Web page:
In the end, the modern reader should take away from their experience reading Proust a personal interpretation of what lies atop the pages. There are seemingly endless moments throughout the novel that resonate powerfully with the reader; there are quotable excerpts like the one above that somehow perfectly represent a feeling or condition that would otherwise go unrecorded in words.

The Search is an experience for readers to savor. And I am convinced that the reader will always come out of the experience with a perspective on life and the human condition that has been shifted, to a greater or lesser degree depending on the person, but shifted nonetheless.

Why Read Proust?

The Search wonderfully captures a sequence of emotions and ideas in a way that few writers, if any, can match. Its psychological and philosophical commentary on life, which spans all seven volumes, frequently materializes in the form of effortless, graceful parentheses. Just as its content of political and social examination—on the Dreyfus affair or homosexuality, for example—is rich with meaning and purpose, Proust’s poetic voice carries us through his world, both of the mind and in reality.

Today, In Search of Lost Time is firmly ensconced in the Western literary canon, a modernist marvel of literary bravura from a writer as great as pre-eminent contemporaries like Joyce and Woolf. There are no secondary sources that would replace the experience of directly reading it. The Search is, at least for me, an unforgettable journey.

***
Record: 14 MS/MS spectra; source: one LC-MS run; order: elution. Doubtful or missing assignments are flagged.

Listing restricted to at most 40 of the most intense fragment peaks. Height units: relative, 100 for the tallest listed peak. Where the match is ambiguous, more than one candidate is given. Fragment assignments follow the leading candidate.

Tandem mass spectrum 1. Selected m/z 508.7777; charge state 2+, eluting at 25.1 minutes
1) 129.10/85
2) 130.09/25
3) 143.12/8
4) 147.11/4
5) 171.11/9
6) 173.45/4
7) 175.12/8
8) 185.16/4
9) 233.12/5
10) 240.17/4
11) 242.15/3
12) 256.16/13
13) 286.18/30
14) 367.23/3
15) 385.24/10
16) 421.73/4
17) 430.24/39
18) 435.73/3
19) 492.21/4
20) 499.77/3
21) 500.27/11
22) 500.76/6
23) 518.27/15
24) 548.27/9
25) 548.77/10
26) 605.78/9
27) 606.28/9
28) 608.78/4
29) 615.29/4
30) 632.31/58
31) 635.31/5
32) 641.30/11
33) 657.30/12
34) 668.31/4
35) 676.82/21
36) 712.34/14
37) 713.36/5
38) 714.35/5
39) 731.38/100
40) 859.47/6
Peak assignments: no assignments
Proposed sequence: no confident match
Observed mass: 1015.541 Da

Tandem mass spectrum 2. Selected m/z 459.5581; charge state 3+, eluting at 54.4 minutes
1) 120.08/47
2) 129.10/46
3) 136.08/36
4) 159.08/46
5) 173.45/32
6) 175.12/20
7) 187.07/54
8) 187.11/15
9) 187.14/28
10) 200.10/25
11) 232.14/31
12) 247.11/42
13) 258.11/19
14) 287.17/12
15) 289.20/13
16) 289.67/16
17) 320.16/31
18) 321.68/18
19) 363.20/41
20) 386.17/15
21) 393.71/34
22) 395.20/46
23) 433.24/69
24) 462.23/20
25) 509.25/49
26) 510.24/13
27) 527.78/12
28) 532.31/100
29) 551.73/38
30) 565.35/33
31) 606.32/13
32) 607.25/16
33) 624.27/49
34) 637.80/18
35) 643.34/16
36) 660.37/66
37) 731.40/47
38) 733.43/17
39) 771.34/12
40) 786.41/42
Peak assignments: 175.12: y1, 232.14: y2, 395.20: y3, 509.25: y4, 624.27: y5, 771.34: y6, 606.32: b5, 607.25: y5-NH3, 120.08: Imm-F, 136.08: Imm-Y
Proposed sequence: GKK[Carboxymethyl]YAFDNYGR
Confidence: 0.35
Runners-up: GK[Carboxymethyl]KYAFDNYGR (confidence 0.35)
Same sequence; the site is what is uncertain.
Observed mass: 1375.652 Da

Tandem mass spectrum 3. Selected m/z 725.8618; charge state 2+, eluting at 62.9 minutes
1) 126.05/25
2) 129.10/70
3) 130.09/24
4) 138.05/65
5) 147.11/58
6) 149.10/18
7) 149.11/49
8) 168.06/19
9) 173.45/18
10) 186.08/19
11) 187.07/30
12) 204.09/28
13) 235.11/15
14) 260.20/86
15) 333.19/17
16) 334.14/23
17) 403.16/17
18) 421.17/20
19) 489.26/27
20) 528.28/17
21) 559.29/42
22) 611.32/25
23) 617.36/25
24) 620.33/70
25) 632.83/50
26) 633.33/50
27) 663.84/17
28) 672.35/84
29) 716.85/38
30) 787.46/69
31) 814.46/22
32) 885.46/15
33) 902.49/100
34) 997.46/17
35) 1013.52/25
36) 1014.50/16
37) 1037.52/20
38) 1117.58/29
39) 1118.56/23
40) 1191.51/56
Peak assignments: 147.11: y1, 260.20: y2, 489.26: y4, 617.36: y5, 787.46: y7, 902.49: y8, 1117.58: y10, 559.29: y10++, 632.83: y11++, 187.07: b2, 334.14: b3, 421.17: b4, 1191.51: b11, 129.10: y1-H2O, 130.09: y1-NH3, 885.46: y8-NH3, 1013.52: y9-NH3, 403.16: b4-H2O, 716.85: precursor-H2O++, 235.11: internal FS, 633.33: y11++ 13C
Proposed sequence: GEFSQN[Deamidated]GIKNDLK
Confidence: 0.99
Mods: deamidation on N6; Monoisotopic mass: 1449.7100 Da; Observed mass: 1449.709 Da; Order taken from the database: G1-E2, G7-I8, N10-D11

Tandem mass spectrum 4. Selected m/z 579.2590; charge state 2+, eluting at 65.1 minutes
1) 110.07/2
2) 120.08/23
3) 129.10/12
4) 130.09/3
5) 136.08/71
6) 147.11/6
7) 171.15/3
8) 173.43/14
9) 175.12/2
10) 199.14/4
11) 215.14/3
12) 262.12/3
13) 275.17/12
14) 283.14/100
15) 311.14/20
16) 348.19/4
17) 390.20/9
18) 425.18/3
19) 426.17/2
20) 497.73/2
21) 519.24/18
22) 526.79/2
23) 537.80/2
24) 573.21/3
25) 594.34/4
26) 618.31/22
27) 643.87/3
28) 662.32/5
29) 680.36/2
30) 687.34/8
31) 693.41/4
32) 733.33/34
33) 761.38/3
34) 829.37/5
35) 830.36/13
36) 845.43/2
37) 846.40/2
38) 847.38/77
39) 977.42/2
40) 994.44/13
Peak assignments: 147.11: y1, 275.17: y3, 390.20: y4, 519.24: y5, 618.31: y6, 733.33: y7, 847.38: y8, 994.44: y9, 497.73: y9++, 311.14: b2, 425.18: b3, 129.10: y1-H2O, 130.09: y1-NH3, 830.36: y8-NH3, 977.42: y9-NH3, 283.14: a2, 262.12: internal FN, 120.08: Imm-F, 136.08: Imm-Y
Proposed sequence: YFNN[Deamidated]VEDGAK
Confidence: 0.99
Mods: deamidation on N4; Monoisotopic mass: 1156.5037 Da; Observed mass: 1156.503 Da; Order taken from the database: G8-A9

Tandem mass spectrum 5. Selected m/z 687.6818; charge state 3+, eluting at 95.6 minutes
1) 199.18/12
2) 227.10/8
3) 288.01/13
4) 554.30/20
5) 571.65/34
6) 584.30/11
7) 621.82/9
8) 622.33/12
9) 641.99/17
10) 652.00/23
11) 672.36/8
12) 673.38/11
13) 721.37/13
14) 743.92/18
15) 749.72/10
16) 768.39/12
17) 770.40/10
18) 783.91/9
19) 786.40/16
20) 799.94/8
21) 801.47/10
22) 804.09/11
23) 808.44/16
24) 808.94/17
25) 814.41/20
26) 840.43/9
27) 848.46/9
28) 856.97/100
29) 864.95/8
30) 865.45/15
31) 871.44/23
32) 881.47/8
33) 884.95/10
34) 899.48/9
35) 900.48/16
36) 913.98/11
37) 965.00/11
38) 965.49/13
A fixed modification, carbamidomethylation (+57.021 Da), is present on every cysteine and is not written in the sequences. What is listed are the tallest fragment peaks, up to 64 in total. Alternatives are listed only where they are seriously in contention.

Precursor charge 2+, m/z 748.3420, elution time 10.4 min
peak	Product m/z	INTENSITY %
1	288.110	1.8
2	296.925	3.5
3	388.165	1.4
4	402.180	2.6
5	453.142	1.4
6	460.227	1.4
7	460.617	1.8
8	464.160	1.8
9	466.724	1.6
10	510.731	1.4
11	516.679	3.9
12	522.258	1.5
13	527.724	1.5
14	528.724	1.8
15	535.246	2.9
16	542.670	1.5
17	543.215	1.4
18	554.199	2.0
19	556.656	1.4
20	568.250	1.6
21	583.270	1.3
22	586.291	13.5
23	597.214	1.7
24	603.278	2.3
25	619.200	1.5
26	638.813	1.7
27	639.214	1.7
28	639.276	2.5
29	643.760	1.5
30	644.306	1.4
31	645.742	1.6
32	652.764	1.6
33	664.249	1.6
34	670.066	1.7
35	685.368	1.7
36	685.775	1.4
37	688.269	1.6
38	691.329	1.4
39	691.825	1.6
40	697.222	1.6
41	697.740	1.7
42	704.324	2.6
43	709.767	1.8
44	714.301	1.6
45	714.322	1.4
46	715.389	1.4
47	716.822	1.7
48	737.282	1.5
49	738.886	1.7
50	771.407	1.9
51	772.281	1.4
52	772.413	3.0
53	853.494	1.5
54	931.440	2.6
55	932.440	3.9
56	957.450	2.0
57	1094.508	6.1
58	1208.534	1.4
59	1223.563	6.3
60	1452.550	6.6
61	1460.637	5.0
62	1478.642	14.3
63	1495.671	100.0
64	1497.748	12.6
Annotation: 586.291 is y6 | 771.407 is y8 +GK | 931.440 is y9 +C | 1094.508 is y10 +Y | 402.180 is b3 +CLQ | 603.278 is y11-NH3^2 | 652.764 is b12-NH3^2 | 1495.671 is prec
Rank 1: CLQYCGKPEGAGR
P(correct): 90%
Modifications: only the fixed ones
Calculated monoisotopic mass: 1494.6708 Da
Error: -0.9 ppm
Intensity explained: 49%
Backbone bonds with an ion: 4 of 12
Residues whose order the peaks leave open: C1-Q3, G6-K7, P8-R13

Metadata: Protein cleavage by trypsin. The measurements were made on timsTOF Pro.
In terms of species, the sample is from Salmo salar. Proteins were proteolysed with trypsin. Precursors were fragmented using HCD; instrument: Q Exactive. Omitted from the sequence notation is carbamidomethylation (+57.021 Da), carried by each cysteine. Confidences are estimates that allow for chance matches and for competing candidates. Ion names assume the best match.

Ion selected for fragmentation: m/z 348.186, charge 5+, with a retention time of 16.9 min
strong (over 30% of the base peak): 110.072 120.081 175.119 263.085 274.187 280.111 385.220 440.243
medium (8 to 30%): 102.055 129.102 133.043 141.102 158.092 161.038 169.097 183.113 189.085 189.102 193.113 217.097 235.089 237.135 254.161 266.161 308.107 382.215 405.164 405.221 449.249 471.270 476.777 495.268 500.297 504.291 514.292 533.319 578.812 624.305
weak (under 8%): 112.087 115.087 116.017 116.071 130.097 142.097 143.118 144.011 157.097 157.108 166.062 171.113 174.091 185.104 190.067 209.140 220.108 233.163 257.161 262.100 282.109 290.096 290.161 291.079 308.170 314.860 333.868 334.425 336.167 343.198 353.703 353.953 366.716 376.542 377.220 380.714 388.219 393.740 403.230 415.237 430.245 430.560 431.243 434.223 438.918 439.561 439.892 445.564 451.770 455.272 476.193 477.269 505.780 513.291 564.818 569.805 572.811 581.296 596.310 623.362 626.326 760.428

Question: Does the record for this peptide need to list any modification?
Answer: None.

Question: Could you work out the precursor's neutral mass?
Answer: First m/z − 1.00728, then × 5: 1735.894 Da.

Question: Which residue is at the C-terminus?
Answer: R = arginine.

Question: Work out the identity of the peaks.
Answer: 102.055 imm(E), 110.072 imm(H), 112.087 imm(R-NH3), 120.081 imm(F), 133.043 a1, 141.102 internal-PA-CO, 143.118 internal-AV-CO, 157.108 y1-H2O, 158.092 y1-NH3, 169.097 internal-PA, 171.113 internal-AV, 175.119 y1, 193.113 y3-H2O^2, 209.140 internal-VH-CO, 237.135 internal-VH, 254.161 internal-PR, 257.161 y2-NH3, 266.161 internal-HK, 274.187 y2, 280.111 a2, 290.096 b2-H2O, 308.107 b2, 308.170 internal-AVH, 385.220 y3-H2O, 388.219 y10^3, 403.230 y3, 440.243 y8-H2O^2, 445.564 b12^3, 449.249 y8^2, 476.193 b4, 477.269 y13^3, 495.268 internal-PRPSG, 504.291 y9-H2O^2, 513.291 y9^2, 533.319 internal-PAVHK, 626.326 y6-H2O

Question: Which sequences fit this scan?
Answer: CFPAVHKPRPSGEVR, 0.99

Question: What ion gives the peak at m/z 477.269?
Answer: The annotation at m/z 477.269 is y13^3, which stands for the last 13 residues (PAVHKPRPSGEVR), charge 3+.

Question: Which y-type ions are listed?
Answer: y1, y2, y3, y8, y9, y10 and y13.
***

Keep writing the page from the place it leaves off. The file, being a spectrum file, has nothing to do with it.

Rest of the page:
Near the end of his life, as he was vigorously writing and editing the final volumes of the Search, Proust said:

If only I could do for humanity as much good with my books as my father did with his work.

Marcel Proust’s father, Adrien Proust, was a renowned epidemiologist who worked to eliminate cholera across France. In a similar thread, Proust’s literary ambitions ultimately lay in helping people discover a more fulfilling existence. It was his wisdom that he wished to convey. And to read the Search is to take up this opportunity to observe his insight on life.

The Beginning

And so we arrive at the point at which the reader picks up Swann’s Way and prepares to embark on the journey before them. It will be grueling at times. It will be time-consuming. It will occasionally be difficult to understand, with all the longueurs Proust inserted throughout the work. However, it will be well worth it.

One should not be intimidated by the length of the Search. Despite its voluminous nature, surprisingly little “momentum” is necessary for the reader to complete the work. Each page or little segment contains a small piece of Proust’s insights, often independent of other sections. It is, therefore, easy for readers to pause and resume their reading without losing track of the thread of events.

Proust’s works are emblematic of the artistic attack on Habit that he develops as his philosophy of life. It rekindles beauty, joy, and interest in seemingly simple events and experiences. It revitalizes and reminds us of sensations that are often lost amidst the chaos of the everyday. And it is for this that we should step across the threshold and begin In Search of Lost Time, starting with:

Avid reader. Proust devotee. Fountain pen enthusiast. And too many other things to keep track of.